Last Thursday, I had the opportunity to participate in a panel on Global Economic Crisis: The Untold Stories, sponsored by the Center for World Affairs and the Global Economy (WAGE). I was tasked with surveying the impact on the economy outside the borders of the United States — in 20 minutes.
Here’s the link to my presentation, but I reproduce one of the key slides here:
Figure 1: Growth rates of real goods and services exports (y/y), by country group. Source: IMF, WEO Oct. 2008 database; Nov. 6 WEO update.
What’s of greatest interest to me is how rapidly estimates of emerging market and LDC export growth were revised downward, going from the October to November projections. This only reinforces my view that the US slowdown will have a disproportionate impact on world trade given the drastic change in the role of the US consumer.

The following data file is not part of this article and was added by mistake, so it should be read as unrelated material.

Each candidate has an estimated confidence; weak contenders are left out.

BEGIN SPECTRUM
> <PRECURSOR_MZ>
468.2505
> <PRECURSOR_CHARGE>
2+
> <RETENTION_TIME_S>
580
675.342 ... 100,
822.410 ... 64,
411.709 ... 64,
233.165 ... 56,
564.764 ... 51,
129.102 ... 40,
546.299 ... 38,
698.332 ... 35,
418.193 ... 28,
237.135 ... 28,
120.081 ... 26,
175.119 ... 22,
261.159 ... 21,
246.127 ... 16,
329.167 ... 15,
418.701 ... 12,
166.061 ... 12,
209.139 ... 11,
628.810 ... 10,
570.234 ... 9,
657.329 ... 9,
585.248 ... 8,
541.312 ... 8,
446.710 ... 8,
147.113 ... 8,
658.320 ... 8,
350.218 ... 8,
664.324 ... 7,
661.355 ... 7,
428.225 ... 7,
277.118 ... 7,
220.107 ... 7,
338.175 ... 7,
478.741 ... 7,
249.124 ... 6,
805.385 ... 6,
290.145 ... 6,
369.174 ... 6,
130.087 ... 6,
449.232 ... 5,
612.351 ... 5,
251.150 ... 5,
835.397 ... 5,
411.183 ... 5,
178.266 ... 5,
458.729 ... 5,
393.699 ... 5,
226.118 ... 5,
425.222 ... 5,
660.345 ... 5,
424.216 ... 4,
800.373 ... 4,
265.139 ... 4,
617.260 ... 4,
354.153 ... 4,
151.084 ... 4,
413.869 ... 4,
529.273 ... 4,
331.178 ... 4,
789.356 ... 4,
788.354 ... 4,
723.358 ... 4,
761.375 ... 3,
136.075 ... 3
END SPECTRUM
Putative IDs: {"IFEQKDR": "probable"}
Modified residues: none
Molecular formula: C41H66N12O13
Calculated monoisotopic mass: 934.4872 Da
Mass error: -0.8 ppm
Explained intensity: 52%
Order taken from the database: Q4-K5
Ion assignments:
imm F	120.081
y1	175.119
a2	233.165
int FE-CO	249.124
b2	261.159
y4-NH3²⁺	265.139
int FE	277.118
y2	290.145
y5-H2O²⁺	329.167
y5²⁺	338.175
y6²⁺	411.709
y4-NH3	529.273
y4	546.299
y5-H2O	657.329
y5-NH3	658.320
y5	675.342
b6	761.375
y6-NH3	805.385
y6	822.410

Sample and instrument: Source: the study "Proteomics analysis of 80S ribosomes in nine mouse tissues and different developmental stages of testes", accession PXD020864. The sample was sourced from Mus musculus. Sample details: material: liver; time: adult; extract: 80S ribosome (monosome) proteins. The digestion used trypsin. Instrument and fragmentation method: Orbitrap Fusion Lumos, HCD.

The other participants in the panel were Mark Copelovitch, Assistant Professor of Political Science and Public Affairs (my colleague at The La Follette School); Edward Friedman, Professor of Political Science; Darian Ibrahim, Assistant Professor of Law; and Mark Ready, Jeffrey J. Diermeier Chair of Finance.
Update, 11/25 12:30pm: Here is Mark Copelovitch’s presentation, where he discusses the politics of global financial governance and how they will shape policy responses to the crisis, including new national-level regulation, international regulatory harmonization, and reform of the International Monetary Fund.
I’ll post the link to the video when available.